Assemblyman William Colton (D – Gravesend, Bensonhurst, Bath Beach, and Dyker Heights) is pleased that Governor Hochul has announced that a budget agreement has been reached and the budget addresses key priorities in the Fiscal Year 2022-2023. Currently, the assemblyman remains in Albany and voting on this agreement which includes changes to the 2019 bail reform bill.
“The most controversial change in the budget was making substantial changes to the bail reforms bill that had passed in 2019, which I had voted against at that time. These changes have been agreed upon to expand the number of crimes where the Judge will have the discretion to detain a defendant based on the seriousness of the crime charged, harm to persons or property, the past criminal history, and most importantly record of repeated offenses charged while the defendant is out awaiting trial. The list of crimes has been expanded to include hate crimes, violations of orders of protection in domestic violence crimes, and gun trafficking charges and crimes including possession of illegal and defaced guns,” Colton stated.
“The great news is that education has a $2.1 billion increase in funding, with $1.5 billion fulfilling the second of three installments to fully repay school districts like NYC which have been shortchanged funding for decades. There is also $375 million over 3 years to expand universal pre-K,” Colton said.
“Higher Education and the Environment are the other two areas which I consider high priorities. I believe there is a $4 billion clean water, clean air, and green jobs Bond which will be presented to voters this fall. In higher education there will be about $53 million in additional monies for operating expenses, plus some $69 million for CUNY and $48 million for SUNY, to close the TAP gap and reduce out-of-pocket expenses for college. There is also a one-time appropriation of $60 million dollars to CUNY and SUNY and an additional $150 million to both as capital monies. There will also be $53 million for the hiring of more full-time professors at CUNY and SUNY. I am anxious to see these numbers because our colleges are the best engine for economic development and funding has been neglected in past budgets,” Colton hopes.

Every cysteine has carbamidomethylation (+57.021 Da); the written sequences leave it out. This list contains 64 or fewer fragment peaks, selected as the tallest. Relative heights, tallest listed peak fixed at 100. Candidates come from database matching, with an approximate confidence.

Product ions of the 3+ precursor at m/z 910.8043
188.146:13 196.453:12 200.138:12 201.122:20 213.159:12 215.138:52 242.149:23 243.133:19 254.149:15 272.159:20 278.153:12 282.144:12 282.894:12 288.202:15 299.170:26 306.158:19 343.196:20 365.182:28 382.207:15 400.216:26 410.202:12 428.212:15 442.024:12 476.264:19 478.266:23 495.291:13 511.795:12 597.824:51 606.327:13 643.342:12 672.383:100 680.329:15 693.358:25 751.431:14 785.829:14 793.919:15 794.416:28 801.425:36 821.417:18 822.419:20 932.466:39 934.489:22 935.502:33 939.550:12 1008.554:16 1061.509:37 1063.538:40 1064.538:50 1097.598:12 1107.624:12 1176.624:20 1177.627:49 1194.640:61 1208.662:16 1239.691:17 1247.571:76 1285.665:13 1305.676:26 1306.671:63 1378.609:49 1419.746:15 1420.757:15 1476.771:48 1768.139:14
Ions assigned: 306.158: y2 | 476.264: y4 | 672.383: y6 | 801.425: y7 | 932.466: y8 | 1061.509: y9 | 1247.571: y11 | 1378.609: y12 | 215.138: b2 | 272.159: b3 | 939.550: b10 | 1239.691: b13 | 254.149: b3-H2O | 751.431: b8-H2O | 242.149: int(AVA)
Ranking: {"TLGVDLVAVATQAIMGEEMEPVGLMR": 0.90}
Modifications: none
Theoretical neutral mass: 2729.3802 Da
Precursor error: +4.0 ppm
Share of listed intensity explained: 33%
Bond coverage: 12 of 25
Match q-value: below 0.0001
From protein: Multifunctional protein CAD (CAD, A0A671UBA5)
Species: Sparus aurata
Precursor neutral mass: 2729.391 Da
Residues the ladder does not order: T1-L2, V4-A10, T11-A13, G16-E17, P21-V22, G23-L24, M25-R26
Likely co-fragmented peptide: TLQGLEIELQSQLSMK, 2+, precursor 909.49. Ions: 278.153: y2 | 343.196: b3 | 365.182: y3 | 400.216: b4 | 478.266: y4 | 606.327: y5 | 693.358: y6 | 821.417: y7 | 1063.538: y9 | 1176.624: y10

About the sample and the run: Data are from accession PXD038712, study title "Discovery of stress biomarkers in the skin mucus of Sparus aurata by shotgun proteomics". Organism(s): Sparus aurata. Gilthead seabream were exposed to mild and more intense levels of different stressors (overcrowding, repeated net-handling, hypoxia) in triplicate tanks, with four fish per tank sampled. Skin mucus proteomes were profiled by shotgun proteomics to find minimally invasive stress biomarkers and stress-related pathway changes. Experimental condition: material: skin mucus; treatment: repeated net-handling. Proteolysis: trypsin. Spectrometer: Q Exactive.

“Another good news is that the childcare funding has been increased to $7 billion over three years, increasing the income threshold from 200% to 300% of the Federal Poverty Level, which would make a family of 3 eligible for subsidies if the family income is below $69,000 annually. As to tax relief, the budget also accelerates a middle-income tax break and it suspends the NYS gas sales tax from June 1 thru December 31, 2022, to give relief for spiking gas prices. The budget also provides $1.1 billion for emergency rent arrears assistance as well as landlord emergency rent arrears relief. The budget appropriates $41 million to help victims of Superstorm Ida who were never compensated for their damages. It also includes $250 million in utility arrears relief and $35 million for homeowner protection assistance. The budget appropriates 4.5 billion over 5 years for new housing construction, which aims for 100,000 new affordable units. $350 million is appropriated for NYCHA capital needs,” Colton continued.
“The one disappointing agreement was the failure to provide fair pay for home care workers, even though home care workers will get a $3 per hour increase in pay over 2 years. I think that the hourly pay should be more, taking into consideration that the job is not easy and that these workers are taking care of our loved ones. I strongly believe that overall this year’s budget has many good things which will meet the needs of the people and their families of the state,” Colton added.